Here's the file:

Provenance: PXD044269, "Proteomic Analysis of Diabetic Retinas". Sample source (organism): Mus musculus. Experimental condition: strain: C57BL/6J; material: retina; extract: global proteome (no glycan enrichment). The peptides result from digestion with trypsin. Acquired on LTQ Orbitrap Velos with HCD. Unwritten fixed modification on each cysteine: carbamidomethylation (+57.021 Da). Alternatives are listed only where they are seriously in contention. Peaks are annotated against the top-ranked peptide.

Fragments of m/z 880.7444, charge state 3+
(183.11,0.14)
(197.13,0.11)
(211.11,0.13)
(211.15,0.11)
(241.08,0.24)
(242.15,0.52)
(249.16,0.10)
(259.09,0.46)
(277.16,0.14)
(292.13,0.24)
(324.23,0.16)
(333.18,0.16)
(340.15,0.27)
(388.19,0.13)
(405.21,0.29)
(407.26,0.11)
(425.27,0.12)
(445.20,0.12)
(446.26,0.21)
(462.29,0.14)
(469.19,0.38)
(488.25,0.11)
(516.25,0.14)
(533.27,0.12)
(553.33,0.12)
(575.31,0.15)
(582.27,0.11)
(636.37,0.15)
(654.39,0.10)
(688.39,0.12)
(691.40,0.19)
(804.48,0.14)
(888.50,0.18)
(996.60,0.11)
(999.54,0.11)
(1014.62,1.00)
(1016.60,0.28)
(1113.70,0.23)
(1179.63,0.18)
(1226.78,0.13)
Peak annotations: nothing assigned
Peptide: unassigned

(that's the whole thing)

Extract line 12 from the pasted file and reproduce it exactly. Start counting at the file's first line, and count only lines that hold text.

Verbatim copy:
(292.13,0.24)